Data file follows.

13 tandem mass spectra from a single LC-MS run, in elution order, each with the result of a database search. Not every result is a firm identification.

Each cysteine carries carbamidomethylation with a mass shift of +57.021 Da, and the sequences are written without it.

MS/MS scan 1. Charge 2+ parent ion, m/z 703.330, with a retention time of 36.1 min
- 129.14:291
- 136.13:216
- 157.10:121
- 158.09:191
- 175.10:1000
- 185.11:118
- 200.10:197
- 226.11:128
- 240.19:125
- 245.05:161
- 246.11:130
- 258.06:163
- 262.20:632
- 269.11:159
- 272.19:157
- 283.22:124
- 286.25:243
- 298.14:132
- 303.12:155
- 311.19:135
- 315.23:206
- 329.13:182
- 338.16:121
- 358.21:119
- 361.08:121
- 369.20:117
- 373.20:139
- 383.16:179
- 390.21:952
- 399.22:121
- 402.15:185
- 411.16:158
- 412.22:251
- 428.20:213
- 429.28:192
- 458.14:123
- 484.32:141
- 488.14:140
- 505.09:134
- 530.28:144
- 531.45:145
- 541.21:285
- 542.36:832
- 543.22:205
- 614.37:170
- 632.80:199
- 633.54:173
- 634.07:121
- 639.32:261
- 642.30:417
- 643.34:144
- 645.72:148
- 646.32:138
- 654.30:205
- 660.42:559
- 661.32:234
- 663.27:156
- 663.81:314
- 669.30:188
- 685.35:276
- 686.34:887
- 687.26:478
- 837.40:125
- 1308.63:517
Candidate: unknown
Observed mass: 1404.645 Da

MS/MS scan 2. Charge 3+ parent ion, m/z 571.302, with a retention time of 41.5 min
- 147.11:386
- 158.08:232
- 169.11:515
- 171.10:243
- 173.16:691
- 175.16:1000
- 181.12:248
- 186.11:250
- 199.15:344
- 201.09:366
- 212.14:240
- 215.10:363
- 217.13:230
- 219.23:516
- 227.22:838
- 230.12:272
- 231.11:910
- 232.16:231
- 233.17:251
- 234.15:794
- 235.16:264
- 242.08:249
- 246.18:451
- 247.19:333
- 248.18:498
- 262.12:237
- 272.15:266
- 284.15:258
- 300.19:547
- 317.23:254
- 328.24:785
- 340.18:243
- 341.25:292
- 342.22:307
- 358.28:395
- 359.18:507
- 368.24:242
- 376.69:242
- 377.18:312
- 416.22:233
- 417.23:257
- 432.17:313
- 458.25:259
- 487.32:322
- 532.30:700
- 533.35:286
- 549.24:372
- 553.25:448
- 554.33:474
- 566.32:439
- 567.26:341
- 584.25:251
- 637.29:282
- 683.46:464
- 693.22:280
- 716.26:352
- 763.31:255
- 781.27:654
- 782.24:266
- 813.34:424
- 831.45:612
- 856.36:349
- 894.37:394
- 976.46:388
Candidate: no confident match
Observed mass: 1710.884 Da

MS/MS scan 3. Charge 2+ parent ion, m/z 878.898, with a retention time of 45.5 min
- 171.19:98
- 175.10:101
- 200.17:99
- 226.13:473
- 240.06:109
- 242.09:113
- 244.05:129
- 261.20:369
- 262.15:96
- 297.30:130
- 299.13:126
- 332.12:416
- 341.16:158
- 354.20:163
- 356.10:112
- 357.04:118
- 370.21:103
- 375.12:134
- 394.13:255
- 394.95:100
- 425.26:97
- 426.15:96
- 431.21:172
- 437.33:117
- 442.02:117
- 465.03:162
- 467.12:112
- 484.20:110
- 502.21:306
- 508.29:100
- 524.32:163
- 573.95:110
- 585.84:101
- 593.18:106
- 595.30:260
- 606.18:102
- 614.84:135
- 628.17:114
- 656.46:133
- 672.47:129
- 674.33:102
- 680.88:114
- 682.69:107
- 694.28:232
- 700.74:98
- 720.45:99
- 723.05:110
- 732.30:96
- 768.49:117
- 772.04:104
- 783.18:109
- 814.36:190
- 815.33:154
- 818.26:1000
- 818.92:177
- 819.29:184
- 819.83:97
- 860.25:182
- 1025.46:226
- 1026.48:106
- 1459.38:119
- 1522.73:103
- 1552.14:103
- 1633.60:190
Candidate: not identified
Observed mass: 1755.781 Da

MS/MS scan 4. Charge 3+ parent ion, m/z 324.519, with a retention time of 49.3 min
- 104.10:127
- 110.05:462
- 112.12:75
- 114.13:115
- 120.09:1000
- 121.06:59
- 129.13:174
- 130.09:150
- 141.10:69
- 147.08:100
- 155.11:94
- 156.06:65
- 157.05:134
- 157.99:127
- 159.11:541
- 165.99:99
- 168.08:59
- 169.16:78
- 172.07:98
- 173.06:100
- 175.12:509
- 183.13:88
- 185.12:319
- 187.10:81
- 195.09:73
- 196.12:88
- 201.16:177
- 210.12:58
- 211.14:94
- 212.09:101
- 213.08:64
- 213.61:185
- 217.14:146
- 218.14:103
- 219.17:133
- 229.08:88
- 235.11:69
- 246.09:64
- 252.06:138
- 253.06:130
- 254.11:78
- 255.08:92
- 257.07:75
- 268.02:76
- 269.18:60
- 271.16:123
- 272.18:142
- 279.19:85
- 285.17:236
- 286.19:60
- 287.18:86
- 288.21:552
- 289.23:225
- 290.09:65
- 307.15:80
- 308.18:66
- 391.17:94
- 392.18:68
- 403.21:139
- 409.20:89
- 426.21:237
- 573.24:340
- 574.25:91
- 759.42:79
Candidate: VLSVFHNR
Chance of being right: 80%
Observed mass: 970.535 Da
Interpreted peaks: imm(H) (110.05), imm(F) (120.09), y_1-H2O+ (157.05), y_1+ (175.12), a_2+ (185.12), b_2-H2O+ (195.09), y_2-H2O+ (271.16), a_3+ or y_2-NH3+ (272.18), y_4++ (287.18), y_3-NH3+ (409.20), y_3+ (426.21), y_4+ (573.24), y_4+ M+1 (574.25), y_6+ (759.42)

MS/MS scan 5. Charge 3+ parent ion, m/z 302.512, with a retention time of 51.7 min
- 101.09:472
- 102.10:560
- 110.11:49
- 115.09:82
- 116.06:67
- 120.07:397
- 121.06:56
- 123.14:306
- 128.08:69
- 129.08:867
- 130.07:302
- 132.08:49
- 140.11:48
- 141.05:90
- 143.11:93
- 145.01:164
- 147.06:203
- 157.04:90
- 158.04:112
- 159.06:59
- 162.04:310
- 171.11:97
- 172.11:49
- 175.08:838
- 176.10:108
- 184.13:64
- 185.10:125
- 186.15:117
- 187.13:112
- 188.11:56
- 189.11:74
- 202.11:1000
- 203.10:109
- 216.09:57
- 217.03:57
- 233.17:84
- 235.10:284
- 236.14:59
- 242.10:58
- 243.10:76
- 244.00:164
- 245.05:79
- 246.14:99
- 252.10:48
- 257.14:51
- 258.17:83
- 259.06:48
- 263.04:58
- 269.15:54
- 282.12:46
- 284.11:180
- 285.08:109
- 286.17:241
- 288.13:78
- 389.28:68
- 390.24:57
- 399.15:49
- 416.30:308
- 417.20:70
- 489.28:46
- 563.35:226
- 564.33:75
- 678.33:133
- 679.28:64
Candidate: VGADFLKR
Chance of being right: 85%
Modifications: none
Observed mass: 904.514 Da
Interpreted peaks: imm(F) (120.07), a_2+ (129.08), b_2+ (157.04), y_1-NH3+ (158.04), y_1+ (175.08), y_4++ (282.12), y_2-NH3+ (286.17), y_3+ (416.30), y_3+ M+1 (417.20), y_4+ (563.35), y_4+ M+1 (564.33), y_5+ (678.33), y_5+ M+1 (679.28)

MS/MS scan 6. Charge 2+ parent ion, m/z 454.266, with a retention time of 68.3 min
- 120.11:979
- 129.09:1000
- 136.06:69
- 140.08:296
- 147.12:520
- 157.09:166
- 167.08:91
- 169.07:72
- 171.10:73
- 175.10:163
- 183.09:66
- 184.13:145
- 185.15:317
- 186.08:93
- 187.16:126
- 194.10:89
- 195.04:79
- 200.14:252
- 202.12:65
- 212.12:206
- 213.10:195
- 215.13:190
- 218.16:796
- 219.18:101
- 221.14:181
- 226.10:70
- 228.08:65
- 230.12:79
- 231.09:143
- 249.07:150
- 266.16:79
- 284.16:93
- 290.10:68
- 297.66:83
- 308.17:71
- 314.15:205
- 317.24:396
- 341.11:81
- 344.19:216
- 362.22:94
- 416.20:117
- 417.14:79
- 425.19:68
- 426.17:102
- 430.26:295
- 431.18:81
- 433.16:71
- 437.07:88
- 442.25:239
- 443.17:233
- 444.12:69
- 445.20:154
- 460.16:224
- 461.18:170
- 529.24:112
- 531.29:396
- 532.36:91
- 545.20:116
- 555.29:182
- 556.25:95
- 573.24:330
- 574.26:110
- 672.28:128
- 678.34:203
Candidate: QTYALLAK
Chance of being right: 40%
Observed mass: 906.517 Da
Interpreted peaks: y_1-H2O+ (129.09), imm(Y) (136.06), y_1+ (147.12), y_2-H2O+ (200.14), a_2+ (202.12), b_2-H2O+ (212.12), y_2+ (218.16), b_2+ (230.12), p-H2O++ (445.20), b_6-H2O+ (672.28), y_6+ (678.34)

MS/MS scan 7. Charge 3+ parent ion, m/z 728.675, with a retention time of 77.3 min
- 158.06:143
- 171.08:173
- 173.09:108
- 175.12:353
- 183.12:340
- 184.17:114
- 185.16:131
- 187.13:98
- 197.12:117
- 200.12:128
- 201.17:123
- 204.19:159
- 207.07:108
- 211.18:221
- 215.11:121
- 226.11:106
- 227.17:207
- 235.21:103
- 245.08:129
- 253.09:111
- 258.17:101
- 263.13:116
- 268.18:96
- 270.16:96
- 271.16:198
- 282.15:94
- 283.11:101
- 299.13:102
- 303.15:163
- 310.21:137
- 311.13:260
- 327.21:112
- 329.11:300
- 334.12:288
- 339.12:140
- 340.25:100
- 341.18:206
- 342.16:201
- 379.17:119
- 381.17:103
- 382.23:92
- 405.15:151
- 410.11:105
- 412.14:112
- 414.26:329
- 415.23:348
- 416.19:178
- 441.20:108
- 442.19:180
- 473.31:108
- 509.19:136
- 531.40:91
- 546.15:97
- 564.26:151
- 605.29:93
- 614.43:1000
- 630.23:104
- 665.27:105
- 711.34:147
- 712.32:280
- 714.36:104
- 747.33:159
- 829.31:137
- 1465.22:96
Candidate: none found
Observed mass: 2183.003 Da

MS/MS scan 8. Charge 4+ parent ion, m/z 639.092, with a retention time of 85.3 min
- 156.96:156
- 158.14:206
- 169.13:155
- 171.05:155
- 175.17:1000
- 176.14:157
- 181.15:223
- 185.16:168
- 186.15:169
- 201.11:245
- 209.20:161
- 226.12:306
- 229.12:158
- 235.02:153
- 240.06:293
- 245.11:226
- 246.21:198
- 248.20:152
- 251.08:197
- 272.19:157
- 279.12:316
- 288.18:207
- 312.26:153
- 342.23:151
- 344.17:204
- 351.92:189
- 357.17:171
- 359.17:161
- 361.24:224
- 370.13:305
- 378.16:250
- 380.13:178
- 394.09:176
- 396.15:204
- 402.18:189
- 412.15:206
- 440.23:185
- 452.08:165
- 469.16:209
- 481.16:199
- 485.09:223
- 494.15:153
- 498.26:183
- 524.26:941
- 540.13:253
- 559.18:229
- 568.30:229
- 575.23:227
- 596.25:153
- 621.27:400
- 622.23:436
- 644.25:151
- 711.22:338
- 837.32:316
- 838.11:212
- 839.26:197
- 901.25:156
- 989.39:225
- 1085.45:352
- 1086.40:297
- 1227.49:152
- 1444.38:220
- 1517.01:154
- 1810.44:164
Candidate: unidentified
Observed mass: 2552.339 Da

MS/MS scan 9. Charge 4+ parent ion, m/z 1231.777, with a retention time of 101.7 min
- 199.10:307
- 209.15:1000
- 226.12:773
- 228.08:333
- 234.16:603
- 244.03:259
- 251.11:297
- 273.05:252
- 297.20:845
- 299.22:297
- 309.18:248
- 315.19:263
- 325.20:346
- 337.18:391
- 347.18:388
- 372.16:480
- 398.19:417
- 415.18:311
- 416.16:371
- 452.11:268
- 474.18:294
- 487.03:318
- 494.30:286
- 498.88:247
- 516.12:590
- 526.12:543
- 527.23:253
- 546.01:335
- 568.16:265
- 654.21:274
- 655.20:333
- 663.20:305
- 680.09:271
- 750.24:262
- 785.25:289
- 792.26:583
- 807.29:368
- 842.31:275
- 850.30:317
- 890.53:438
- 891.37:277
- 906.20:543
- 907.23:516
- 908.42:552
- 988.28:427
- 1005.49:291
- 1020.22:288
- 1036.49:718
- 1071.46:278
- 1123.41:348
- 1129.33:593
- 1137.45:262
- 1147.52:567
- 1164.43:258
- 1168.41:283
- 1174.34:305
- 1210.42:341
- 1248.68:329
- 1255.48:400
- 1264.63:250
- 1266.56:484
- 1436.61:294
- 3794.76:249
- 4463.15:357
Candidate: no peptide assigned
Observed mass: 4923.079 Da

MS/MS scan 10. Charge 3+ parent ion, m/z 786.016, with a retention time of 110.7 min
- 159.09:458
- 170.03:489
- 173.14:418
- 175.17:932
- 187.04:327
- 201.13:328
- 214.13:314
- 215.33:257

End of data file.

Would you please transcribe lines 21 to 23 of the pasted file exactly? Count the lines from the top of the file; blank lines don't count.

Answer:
- 298.14:132
- 303.12:155
- 311.19:135